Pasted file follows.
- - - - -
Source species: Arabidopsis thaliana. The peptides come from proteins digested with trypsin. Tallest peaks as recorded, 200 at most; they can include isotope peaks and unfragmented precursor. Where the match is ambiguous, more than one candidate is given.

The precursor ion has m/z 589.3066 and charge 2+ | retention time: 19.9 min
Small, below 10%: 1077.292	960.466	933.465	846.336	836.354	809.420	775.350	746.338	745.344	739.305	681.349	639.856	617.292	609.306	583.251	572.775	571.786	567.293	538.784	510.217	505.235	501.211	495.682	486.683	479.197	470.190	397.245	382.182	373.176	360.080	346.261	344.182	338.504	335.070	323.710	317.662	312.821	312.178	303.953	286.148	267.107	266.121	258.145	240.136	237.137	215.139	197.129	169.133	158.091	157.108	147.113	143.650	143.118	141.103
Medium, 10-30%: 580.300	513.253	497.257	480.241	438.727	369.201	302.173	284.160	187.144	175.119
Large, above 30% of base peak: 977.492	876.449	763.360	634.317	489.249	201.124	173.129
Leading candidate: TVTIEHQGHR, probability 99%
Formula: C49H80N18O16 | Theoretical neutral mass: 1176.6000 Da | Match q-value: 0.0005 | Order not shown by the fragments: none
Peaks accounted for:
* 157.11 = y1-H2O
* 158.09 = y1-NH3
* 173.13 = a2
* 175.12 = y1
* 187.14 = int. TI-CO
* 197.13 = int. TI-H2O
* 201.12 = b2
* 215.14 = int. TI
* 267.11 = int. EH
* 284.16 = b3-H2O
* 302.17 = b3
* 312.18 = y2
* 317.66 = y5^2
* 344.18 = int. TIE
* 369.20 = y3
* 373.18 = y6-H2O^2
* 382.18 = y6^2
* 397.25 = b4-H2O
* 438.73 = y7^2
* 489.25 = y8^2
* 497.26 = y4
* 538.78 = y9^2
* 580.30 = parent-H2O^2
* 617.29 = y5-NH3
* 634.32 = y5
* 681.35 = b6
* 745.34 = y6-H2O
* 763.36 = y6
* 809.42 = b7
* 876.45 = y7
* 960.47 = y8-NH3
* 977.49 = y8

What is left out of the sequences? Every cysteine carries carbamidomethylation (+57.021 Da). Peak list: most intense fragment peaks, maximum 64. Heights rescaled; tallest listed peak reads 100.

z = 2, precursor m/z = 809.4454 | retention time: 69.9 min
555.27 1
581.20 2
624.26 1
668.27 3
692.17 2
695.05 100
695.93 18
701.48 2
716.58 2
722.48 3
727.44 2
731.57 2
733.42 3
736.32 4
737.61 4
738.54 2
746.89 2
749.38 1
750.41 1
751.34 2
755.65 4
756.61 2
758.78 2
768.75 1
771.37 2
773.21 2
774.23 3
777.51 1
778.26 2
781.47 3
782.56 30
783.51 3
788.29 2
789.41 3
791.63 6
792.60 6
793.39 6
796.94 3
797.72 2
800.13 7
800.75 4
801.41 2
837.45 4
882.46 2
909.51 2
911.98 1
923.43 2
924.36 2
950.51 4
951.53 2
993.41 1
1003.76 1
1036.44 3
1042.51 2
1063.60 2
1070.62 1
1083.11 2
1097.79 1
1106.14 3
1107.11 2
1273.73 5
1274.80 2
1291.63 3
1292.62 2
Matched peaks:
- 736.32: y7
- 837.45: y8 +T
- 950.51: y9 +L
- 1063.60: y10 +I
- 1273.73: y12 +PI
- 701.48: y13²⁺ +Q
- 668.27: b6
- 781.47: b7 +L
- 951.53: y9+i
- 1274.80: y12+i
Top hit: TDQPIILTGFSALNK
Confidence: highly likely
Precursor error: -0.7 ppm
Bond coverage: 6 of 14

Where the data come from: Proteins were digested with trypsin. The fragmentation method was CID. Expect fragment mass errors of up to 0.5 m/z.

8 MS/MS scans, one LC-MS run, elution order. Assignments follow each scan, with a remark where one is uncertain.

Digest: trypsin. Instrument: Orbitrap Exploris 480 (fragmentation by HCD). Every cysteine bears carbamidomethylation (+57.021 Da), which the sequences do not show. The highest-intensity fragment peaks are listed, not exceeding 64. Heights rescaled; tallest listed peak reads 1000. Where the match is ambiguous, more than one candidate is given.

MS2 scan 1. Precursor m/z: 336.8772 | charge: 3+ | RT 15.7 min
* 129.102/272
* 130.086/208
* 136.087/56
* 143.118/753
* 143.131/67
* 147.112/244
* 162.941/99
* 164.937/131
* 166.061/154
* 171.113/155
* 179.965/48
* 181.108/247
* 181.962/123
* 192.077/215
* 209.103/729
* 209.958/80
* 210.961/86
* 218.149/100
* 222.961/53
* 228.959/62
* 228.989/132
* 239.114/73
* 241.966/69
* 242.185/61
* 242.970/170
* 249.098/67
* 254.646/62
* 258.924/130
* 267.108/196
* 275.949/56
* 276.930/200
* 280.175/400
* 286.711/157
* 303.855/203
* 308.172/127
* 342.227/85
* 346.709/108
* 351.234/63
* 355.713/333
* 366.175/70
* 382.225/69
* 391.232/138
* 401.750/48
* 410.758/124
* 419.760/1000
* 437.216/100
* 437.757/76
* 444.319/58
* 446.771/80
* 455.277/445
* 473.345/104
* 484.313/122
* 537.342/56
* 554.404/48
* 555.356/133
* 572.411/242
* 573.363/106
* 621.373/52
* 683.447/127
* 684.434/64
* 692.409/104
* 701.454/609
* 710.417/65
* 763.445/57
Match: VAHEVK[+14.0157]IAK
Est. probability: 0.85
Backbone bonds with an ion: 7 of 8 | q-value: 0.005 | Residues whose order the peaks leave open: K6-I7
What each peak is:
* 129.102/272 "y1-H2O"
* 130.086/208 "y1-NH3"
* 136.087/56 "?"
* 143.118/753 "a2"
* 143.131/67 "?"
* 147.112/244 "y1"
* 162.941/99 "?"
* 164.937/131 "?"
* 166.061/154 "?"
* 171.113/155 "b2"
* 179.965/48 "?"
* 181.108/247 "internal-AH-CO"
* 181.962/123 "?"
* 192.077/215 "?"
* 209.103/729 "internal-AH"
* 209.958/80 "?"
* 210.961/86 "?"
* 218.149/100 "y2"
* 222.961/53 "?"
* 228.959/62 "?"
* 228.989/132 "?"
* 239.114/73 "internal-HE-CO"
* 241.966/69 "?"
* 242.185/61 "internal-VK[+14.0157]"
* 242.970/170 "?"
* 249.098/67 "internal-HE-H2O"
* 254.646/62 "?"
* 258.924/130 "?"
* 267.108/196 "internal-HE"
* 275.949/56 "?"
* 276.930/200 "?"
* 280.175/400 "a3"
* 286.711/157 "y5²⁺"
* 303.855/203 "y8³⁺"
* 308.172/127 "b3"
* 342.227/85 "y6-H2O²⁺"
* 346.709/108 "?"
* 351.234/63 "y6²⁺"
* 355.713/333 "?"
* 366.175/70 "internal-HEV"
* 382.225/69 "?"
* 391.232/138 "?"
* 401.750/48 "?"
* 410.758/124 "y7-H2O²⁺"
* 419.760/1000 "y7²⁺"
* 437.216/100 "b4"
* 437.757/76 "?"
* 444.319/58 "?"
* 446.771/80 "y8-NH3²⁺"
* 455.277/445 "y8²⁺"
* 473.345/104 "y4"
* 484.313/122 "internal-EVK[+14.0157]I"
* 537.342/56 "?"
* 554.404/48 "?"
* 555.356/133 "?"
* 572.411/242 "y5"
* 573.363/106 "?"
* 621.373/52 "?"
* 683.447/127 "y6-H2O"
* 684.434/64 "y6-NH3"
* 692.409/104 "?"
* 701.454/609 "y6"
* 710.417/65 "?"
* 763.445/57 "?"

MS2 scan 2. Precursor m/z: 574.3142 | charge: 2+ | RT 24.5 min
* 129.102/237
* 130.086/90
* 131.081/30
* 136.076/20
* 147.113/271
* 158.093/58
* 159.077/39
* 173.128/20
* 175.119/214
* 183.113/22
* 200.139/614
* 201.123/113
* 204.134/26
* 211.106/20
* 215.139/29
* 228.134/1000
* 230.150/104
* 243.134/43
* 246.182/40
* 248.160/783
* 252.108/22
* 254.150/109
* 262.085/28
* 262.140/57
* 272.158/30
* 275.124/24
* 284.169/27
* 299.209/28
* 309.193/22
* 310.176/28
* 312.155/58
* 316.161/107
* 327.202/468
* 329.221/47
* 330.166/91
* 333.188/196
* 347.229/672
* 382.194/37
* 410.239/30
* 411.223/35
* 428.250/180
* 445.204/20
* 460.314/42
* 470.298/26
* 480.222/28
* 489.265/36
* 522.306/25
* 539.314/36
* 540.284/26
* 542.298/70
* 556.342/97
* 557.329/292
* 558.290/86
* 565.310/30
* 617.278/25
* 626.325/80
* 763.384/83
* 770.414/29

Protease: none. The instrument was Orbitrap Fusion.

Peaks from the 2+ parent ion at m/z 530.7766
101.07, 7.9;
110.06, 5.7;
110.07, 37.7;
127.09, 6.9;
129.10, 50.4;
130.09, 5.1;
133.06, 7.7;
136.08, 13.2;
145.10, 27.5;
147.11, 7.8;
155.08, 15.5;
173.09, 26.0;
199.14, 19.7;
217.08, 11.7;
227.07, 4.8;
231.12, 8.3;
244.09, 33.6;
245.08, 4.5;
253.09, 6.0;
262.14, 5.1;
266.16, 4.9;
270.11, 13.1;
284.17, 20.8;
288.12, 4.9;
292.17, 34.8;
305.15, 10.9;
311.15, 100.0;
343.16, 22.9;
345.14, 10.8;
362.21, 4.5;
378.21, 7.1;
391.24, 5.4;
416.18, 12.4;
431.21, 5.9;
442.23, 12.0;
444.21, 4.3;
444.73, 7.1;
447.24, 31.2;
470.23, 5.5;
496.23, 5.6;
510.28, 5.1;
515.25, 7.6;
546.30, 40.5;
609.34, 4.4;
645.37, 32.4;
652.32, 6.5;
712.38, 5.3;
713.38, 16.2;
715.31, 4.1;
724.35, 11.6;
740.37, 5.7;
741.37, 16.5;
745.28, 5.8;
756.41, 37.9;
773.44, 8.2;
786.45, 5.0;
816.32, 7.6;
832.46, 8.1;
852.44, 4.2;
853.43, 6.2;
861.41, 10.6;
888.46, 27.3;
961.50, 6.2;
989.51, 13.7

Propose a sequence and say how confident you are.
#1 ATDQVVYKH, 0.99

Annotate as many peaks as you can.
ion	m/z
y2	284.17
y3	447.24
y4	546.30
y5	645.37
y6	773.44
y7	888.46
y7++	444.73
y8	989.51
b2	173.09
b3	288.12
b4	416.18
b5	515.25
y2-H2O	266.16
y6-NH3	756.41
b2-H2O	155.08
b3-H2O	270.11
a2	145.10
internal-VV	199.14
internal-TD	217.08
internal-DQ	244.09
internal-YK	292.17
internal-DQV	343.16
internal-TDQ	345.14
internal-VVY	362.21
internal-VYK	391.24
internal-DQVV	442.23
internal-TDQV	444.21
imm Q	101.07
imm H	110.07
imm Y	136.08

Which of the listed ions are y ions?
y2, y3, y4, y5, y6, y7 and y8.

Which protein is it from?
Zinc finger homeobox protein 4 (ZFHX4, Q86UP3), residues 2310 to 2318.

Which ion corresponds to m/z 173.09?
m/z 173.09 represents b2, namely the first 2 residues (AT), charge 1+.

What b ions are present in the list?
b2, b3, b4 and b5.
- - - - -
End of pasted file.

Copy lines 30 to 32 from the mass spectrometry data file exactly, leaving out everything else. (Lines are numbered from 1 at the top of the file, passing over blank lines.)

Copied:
* 538.78 = y9^2
* 580.30 = parent-H2O^2
* 617.29 = y5-NH3